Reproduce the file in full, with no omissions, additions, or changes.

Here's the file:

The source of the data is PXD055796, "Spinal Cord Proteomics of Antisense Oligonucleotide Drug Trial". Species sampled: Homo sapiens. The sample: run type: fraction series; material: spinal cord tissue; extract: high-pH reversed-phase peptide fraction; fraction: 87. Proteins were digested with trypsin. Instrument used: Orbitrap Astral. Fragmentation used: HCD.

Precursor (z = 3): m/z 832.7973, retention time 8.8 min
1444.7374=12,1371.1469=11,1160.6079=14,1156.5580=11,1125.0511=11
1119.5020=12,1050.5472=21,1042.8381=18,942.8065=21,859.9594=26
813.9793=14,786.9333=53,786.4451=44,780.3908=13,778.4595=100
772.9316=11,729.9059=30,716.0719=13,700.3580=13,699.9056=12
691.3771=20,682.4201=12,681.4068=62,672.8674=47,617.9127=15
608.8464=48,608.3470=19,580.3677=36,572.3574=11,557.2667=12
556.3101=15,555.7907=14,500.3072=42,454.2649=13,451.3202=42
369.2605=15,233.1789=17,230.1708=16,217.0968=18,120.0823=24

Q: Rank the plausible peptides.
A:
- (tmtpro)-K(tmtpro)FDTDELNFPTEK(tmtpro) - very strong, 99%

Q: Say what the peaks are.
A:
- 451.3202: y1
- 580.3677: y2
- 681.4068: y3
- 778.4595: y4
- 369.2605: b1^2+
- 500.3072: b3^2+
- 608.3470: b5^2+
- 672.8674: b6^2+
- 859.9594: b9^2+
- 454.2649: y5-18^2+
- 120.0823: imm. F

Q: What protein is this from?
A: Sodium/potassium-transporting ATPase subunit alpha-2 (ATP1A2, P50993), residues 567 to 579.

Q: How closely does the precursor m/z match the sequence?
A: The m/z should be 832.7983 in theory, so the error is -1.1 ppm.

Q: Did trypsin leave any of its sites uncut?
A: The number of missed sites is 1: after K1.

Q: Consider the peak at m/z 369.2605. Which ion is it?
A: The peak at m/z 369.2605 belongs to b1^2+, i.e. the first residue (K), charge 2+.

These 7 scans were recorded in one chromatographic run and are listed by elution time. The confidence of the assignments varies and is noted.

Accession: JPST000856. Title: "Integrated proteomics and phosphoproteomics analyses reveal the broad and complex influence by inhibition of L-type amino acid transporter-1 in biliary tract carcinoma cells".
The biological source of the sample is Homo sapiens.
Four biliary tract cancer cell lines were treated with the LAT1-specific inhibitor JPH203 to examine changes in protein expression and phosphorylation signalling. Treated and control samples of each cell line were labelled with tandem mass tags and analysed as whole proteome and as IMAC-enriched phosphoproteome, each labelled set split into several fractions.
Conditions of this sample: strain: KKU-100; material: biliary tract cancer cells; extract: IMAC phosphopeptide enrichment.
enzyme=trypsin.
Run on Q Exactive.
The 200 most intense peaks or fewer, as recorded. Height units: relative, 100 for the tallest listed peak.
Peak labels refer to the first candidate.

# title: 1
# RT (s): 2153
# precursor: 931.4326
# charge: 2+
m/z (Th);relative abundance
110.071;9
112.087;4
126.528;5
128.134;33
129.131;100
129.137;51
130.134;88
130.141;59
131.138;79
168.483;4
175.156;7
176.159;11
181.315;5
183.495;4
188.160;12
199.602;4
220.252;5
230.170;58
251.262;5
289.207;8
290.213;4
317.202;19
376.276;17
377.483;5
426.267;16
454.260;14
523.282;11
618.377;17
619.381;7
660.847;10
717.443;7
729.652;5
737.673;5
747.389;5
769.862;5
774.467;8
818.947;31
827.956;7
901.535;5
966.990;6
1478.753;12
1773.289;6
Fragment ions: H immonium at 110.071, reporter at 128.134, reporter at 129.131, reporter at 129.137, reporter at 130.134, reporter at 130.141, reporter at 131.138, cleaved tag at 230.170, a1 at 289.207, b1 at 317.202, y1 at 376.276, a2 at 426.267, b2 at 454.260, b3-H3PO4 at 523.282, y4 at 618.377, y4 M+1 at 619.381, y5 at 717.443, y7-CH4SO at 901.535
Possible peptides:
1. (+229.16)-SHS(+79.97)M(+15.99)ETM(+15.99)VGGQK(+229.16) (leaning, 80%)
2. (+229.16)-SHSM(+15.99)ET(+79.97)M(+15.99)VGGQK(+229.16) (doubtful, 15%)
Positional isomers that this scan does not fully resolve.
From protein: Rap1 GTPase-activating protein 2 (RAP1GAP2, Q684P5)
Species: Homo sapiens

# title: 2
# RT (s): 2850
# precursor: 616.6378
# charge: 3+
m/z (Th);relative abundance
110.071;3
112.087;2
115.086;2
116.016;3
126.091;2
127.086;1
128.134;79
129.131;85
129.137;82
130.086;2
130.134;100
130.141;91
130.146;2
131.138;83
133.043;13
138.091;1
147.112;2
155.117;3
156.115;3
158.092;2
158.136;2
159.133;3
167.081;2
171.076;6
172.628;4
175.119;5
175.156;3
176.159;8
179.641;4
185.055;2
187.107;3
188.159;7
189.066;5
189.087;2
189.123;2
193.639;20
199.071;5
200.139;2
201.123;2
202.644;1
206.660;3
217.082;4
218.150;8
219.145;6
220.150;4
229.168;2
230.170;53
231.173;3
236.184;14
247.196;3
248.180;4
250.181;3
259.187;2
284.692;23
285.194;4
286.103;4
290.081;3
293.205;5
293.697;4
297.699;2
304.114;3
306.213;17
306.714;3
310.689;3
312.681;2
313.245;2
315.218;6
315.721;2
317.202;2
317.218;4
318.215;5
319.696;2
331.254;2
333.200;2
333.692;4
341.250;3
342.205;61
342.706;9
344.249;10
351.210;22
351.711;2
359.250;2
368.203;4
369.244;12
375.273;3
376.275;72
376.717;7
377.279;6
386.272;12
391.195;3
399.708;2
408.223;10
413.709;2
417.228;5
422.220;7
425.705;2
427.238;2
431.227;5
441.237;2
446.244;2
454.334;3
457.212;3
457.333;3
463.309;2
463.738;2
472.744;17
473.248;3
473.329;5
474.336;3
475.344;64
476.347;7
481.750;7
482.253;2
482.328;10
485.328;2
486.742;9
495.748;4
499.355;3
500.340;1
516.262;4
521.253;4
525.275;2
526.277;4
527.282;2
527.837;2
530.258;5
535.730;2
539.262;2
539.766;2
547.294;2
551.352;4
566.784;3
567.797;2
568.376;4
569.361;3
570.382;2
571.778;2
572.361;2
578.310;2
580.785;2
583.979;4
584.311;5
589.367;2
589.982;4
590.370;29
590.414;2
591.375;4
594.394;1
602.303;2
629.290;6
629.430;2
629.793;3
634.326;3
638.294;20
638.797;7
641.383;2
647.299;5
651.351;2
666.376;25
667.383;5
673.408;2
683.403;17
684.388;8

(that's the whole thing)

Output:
The source of the data is PXD055796, "Spinal Cord Proteomics of Antisense Oligonucleotide Drug Trial". Species sampled: Homo sapiens. The sample: run type: fraction series; material: spinal cord tissue; extract: high-pH reversed-phase peptide fraction; fraction: 87. Proteins were digested with trypsin. Instrument used: Orbitrap Astral. Fragmentation used: HCD.

Precursor (z = 3): m/z 832.7973, retention time 8.8 min
1444.7374=12,1371.1469=11,1160.6079=14,1156.5580=11,1125.0511=11
1119.5020=12,1050.5472=21,1042.8381=18,942.8065=21,859.9594=26
813.9793=14,786.9333=53,786.4451=44,780.3908=13,778.4595=100
772.9316=11,729.9059=30,716.0719=13,700.3580=13,699.9056=12
691.3771=20,682.4201=12,681.4068=62,672.8674=47,617.9127=15
608.8464=48,608.3470=19,580.3677=36,572.3574=11,557.2667=12
556.3101=15,555.7907=14,500.3072=42,454.2649=13,451.3202=42
369.2605=15,233.1789=17,230.1708=16,217.0968=18,120.0823=24

Q: Rank the plausible peptides.
A:
- (tmtpro)-K(tmtpro)FDTDELNFPTEK(tmtpro) - very strong, 99%

Q: Say what the peaks are.
A:
- 451.3202: y1
- 580.3677: y2
- 681.4068: y3
- 778.4595: y4
- 369.2605: b1^2+
- 500.3072: b3^2+
- 608.3470: b5^2+
- 672.8674: b6^2+
- 859.9594: b9^2+
- 454.2649: y5-18^2+
- 120.0823: imm. F

Q: What protein is this from?
A: Sodium/potassium-transporting ATPase subunit alpha-2 (ATP1A2, P50993), residues 567 to 579.

Q: How closely does the precursor m/z match the sequence?
A: The m/z should be 832.7983 in theory, so the error is -1.1 ppm.

Q: Did trypsin leave any of its sites uncut?
A: The number of missed sites is 1: after K1.

Q: Consider the peak at m/z 369.2605. Which ion is it?
A: The peak at m/z 369.2605 belongs to b1^2+, i.e. the first residue (K), charge 2+.

These 7 scans were recorded in one chromatographic run and are listed by elution time. The confidence of the assignments varies and is noted.

Accession: JPST000856. Title: "Integrated proteomics and phosphoproteomics analyses reveal the broad and complex influence by inhibition of L-type amino acid transporter-1 in biliary tract carcinoma cells".
The biological source of the sample is Homo sapiens.
Four biliary tract cancer cell lines were treated with the LAT1-specific inhibitor JPH203 to examine changes in protein expression and phosphorylation signalling. Treated and control samples of each cell line were labelled with tandem mass tags and analysed as whole proteome and as IMAC-enriched phosphoproteome, each labelled set split into several fractions.
Conditions of this sample: strain: KKU-100; material: biliary tract cancer cells; extract: IMAC phosphopeptide enrichment.
enzyme=trypsin.
Run on Q Exactive.
The 200 most intense peaks or fewer, as recorded. Height units: relative, 100 for the tallest listed peak.
Peak labels refer to the first candidate.

# title: 1
# RT (s): 2153
# precursor: 931.4326
# charge: 2+
m/z (Th);relative abundance
110.071;9
112.087;4
126.528;5
128.134;33
129.131;100
129.137;51
130.134;88
130.141;59
131.138;79
168.483;4
175.156;7
176.159;11
181.315;5
183.495;4
188.160;12
199.602;4
220.252;5
230.170;58
251.262;5
289.207;8
290.213;4
317.202;19
376.276;17
377.483;5
426.267;16
454.260;14
523.282;11
618.377;17
619.381;7
660.847;10
717.443;7
729.652;5
737.673;5
747.389;5
769.862;5
774.467;8
818.947;31
827.956;7
901.535;5
966.990;6
1478.753;12
1773.289;6
Fragment ions: H immonium at 110.071, reporter at 128.134, reporter at 129.131, reporter at 129.137, reporter at 130.134, reporter at 130.141, reporter at 131.138, cleaved tag at 230.170, a1 at 289.207, b1 at 317.202, y1 at 376.276, a2 at 426.267, b2 at 454.260, b3-H3PO4 at 523.282, y4 at 618.377, y4 M+1 at 619.381, y5 at 717.443, y7-CH4SO at 901.535
Possible peptides:
1. (+229.16)-SHS(+79.97)M(+15.99)ETM(+15.99)VGGQK(+229.16) (leaning, 80%)
2. (+229.16)-SHSM(+15.99)ET(+79.97)M(+15.99)VGGQK(+229.16) (doubtful, 15%)
Positional isomers that this scan does not fully resolve.
From protein: Rap1 GTPase-activating protein 2 (RAP1GAP2, Q684P5)
Species: Homo sapiens

# title: 2
# RT (s): 2850
# precursor: 616.6378
# charge: 3+
m/z (Th);relative abundance
110.071;3
112.087;2
115.086;2
116.016;3
126.091;2
127.086;1
128.134;79
129.131;85
129.137;82
130.086;2
130.134;100
130.141;91
130.146;2
131.138;83
133.043;13
138.091;1
147.112;2
155.117;3
156.115;3
158.092;2
158.136;2
159.133;3
167.081;2
171.076;6
172.628;4
175.119;5
175.156;3
176.159;8
179.641;4
185.055;2
187.107;3
188.159;7
189.066;5
189.087;2
189.123;2
193.639;20
199.071;5
200.139;2
201.123;2
202.644;1
206.660;3
217.082;4
218.150;8
219.145;6
220.150;4
229.168;2
230.170;53
231.173;3
236.184;14
247.196;3
248.180;4
250.181;3
259.187;2
284.692;23
285.194;4
286.103;4
290.081;3
293.205;5
293.697;4
297.699;2
304.114;3
306.213;17
306.714;3
310.689;3
312.681;2
313.245;2
315.218;6
315.721;2
317.202;2
317.218;4
318.215;5
319.696;2
331.254;2
333.200;2
333.692;4
341.250;3
342.205;61
342.706;9
344.249;10
351.210;22
351.711;2
359.250;2
368.203;4
369.244;12
375.273;3
376.275;72
376.717;7
377.279;6
386.272;12
391.195;3
399.708;2
408.223;10
413.709;2
417.228;5
422.220;7
425.705;2
427.238;2
431.227;5
441.237;2
446.244;2
454.334;3
457.212;3
457.333;3
463.309;2
463.738;2
472.744;17
473.248;3
473.329;5
474.336;3
475.344;64
476.347;7
481.750;7
482.253;2
482.328;10
485.328;2
486.742;9
495.748;4
499.355;3
500.340;1
516.262;4
521.253;4
525.275;2
526.277;4
527.282;2
527.837;2
530.258;5
535.730;2
539.262;2
539.766;2
547.294;2
551.352;4
566.784;3
567.797;2
568.376;4
569.361;3
570.382;2
571.778;2
572.361;2
578.310;2
580.785;2
583.979;4
584.311;5
589.367;2
589.982;4
590.370;29
590.414;2
591.375;4
594.394;1
602.303;2
629.290;6
629.430;2
629.793;3
634.326;3
638.294;20
638.797;7
641.383;2
647.299;5
651.351;2
666.376;25
667.383;5
673.408;2
683.403;17
684.388;8